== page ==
The link between a college education and succeess in adult life is much discussed and much documented.

So is the fact that Maine lags not only the national average but also the rest of New England in the percentage of the adult population who have a college education.

That’s why it’s so commendable — and so critical — that the state is addressing a longstanding obstacle to earning a college degree in Maine.

A measure passed this spring gives the Maine Community College System and the University of Maine System until the fall of 2014 to set up a uniform and seamless credit transfer process.

The mandate is only one provision in a wide-ranging bill, but it addresses a perennial problem. Both Maine community college students and Maine taxpayers lose out when students can’t transfer credits to one of Maine’s seven public university campuses. And the cost not only to our economy but also to students’ enthusiasm and hope for the future is far too high.

DRAGGING OUT THE QUEST FOR A DEGREE

Transferring from a Maine community college to one of the state’s universities has been widely touted as a sure path to a bachelor’s degree. The idea of saving money on a four-year-degree program by spending one or two of those years in community college appeals to students. But in reality, the transition hasn’t been seamless.

When community college students apply to a university system school, too often they find the university won’t accept credits they earned at the two-year school.

For example, the University of Southern Maine’s School of Business doesn’t award transfer credit for community college business classes. Why? The agency that accredits USM’s business school doesn’t allow it because it doesn’t consider the community college classes to be as rigorous. The result? The student winds up having to repeat the course — a situation that some community colleges have avoided by offering outreach programs on what students need to do to succeed at a four-year school.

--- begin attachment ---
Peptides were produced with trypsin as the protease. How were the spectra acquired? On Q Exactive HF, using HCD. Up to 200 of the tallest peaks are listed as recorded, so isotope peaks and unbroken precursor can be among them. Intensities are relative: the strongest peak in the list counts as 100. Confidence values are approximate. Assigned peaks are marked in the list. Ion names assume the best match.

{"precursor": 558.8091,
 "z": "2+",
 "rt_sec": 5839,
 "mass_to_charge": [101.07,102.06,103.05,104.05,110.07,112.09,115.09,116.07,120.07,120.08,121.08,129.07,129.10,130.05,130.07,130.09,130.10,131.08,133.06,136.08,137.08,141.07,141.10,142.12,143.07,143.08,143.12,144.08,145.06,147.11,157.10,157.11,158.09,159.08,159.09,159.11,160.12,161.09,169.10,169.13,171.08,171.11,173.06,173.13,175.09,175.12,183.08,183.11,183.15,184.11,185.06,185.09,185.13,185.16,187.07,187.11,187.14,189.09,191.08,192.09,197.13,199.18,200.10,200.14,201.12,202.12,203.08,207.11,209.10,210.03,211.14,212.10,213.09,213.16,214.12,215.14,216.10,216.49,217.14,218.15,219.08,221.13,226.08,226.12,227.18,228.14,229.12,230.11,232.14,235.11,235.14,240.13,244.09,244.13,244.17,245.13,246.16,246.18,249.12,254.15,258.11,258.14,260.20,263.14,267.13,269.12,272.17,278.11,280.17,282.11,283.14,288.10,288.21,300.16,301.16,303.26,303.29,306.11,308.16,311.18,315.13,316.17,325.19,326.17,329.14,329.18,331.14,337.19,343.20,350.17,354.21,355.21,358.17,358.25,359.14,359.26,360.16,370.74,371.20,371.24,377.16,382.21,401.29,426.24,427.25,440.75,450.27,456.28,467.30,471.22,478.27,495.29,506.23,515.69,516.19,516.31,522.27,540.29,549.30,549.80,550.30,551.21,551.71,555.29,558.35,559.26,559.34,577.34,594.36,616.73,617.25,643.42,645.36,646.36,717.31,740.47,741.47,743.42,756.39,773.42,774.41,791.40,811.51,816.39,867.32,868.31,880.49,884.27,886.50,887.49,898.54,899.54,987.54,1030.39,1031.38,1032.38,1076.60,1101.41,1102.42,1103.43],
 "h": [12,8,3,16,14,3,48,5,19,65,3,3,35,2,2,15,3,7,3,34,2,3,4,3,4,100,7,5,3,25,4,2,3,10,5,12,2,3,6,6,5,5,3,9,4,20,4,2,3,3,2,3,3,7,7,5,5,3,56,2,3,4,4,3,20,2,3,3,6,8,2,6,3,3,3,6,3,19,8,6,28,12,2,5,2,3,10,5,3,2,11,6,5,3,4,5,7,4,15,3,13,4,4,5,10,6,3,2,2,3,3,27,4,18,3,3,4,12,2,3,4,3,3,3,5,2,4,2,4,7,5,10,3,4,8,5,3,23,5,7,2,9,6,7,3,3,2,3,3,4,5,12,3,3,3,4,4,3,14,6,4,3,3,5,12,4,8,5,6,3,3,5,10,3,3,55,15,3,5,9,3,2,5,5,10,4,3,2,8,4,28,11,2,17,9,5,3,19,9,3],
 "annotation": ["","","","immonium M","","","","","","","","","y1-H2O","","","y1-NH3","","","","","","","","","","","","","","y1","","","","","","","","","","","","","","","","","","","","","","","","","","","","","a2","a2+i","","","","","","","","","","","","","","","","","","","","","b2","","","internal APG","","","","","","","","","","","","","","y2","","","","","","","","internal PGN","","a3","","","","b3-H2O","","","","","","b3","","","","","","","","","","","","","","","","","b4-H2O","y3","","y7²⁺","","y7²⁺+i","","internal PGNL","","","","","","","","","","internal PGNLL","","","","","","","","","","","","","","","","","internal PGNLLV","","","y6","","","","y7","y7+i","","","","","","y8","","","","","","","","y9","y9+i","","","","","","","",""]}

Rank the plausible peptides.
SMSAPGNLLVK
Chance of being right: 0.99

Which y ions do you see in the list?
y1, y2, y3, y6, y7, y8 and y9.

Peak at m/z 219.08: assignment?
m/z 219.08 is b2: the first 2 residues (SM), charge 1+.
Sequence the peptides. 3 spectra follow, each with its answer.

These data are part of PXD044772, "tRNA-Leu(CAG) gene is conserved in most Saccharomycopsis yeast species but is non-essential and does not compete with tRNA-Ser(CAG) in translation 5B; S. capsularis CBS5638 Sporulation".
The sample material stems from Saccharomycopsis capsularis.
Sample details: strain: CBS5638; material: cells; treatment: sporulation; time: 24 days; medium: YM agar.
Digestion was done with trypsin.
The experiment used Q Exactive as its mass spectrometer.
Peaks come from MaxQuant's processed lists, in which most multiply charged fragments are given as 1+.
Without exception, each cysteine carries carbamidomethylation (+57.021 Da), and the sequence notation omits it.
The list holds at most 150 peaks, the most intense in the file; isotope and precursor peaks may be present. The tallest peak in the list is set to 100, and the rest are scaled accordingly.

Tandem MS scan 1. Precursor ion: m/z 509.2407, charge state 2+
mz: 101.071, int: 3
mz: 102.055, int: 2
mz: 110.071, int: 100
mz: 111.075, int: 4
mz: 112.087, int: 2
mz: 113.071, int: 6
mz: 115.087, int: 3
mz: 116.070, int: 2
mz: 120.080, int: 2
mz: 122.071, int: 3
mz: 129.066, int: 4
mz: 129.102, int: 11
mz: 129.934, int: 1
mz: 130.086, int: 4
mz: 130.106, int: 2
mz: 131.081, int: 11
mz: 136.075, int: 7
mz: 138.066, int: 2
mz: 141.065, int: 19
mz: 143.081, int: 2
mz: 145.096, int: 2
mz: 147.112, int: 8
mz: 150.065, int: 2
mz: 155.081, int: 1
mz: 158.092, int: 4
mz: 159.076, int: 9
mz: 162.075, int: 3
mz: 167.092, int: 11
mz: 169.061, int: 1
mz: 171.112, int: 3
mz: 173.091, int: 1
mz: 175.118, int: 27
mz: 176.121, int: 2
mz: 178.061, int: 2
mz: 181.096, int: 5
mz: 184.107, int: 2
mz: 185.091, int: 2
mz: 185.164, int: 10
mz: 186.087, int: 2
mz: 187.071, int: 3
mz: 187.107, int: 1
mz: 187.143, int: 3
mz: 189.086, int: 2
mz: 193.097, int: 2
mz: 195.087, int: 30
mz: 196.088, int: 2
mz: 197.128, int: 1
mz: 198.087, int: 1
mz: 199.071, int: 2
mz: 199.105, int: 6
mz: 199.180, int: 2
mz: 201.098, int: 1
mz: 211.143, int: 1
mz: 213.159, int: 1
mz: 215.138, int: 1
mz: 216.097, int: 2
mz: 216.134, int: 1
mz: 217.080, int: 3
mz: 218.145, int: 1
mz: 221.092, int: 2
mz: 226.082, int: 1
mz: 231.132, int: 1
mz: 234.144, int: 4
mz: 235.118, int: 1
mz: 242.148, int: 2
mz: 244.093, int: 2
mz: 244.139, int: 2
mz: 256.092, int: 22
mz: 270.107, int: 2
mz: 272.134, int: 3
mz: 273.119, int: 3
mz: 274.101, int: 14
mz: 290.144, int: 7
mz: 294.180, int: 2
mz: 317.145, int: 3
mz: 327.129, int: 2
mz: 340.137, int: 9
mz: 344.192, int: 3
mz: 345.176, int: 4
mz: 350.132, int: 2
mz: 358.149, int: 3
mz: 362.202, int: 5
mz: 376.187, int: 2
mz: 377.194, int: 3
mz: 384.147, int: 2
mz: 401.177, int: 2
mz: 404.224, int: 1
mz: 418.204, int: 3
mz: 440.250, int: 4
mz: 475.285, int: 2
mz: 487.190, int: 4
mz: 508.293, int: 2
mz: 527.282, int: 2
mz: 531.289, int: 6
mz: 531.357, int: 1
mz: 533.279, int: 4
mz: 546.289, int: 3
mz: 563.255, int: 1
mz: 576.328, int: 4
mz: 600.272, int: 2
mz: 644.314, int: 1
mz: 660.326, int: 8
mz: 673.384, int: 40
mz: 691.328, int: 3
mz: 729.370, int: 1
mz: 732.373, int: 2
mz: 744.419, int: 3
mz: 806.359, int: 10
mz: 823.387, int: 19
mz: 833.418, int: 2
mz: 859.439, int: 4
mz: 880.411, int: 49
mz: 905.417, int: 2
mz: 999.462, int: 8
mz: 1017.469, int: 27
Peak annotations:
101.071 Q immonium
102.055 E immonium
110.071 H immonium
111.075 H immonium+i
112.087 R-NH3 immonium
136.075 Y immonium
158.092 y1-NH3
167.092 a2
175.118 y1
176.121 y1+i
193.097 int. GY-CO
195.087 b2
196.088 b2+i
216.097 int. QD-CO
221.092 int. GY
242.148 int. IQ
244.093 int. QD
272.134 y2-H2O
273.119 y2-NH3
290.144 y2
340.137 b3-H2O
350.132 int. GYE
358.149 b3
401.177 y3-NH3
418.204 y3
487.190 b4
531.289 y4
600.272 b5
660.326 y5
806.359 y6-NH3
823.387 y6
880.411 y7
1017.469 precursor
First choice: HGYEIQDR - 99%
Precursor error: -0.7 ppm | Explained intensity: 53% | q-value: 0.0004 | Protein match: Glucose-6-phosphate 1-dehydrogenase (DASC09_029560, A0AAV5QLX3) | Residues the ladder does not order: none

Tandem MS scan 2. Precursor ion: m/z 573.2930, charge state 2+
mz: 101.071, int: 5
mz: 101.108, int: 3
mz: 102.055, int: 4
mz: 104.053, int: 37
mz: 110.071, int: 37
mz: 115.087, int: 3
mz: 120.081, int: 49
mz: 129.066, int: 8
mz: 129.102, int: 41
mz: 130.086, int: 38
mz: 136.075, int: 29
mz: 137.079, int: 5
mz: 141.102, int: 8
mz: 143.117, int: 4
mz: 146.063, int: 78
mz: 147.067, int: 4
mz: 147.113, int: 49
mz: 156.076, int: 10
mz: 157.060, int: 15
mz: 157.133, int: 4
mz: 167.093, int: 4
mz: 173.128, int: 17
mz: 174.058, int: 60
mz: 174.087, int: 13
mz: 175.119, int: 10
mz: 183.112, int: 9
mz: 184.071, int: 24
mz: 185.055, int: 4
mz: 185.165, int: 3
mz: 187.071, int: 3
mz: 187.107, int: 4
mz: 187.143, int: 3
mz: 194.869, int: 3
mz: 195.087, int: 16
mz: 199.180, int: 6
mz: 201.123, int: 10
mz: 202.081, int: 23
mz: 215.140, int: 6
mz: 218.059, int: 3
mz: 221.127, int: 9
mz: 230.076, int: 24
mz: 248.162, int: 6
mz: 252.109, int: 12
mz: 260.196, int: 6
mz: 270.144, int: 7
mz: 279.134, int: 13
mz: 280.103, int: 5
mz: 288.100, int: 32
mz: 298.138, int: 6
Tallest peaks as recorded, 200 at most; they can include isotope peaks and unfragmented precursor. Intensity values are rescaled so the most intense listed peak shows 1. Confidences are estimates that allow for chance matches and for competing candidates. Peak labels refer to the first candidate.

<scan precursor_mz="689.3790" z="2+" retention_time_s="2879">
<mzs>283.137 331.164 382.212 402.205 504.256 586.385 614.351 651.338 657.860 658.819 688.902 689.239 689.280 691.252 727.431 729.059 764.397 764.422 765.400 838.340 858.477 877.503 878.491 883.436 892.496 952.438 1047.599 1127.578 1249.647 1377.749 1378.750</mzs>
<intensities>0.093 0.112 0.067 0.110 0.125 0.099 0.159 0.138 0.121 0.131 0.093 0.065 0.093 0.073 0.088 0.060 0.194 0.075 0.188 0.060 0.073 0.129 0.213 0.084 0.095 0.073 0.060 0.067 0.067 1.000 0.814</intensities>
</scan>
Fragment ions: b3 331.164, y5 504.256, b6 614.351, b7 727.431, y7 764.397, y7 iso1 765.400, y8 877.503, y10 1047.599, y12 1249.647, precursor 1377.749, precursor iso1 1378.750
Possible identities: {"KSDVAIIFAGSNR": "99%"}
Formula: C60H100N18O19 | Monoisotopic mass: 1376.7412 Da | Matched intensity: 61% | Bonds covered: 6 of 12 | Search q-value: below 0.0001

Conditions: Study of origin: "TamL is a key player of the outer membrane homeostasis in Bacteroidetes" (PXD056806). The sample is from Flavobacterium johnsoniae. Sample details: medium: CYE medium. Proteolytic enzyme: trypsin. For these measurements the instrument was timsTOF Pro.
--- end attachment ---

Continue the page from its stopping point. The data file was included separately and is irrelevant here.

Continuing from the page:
Research has shown that the difficulty of transferring credits is a big reason why students in the U.S. stay in college so long. According to the advocacy group Complete College America, it takes the average full-time student 3.8 years to get a two-year associate degree and 4.7 years to get a four-year bachelor’s degree.

A DRAIN ON THE WALLET

A credit transfer system that doesn’t offer a clear route from the community colleges to a four-year degree is an inefficient use of state funding. It also drives up the cost to students who are already pinching pennies.

Eighty-two percent of people enrolled full-time in Maine’s community colleges get financial aid. Community college students who transfer to the university system are likely even more cash-strapped, considering that a year at the University of Maine, the system’s flagship school, is more than three times as expensive as a year at a Maine community college.

The average age of a Maine community college student is 27; they are adults who need the academic credentials to qualify for higher-paying jobs so they can more easily support themselves and their families.

The need for a smoother transfer process will only grow. Enrollment in Maine’s community colleges is burgeoning — it nearly doubled between 2002 and 2012 — and an increasing number of those students are looking to transfer to the University of Maine System.

CRAFTING BEST PRACTICES

And while the state appropriation hasn’t kept up with the boom in enrollment, finding a solution to the credit-transfer problem doesn’t necessarily involve spending a lot of money.

Other states have faced the same issue, giving rise to the community college student success movement and policies and programs supported by education foundations. They should serve as a useful source of information as Maine strives to make it easier for students to move between its community colleges and its public universities.

Maine students already face a number of barriers to getting a college degree. The state needs to work as hard as it can to make sure that its own policies don’t make the process even more difficult.